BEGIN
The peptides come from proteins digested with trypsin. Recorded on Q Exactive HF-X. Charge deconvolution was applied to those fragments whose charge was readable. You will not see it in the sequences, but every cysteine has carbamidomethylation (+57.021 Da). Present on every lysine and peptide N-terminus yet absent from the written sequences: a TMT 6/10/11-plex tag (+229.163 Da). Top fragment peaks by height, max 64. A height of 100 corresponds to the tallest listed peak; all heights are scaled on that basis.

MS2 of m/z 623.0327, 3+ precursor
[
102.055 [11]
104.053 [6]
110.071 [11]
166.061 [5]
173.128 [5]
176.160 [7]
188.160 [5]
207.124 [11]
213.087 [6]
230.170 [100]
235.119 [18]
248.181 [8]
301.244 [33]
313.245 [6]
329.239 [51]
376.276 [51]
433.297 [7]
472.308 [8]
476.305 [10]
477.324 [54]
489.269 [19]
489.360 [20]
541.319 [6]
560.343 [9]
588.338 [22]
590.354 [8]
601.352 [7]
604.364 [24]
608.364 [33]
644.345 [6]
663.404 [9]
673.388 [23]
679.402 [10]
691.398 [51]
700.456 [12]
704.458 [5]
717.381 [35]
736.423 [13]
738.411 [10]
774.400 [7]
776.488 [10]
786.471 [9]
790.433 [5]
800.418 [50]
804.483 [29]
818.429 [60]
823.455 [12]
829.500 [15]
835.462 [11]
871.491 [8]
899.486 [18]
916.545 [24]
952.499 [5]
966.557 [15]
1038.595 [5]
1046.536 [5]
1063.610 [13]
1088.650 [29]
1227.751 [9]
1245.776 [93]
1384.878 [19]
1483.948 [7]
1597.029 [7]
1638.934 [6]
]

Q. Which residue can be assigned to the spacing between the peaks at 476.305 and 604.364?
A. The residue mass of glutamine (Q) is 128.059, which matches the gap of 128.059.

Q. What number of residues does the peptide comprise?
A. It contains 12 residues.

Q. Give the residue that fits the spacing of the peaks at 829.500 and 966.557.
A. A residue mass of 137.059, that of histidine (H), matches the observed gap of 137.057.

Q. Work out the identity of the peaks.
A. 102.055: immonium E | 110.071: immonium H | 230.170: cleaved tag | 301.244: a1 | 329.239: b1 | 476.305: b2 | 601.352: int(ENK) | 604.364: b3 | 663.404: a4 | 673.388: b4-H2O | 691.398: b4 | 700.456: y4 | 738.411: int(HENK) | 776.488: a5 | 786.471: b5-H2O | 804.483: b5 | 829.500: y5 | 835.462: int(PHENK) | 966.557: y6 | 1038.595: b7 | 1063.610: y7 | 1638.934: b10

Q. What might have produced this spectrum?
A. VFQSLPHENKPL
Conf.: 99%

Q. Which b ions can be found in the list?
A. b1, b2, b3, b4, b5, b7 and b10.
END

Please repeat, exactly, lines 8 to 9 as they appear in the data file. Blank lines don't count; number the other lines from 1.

173.128 [5]
176.160 [7]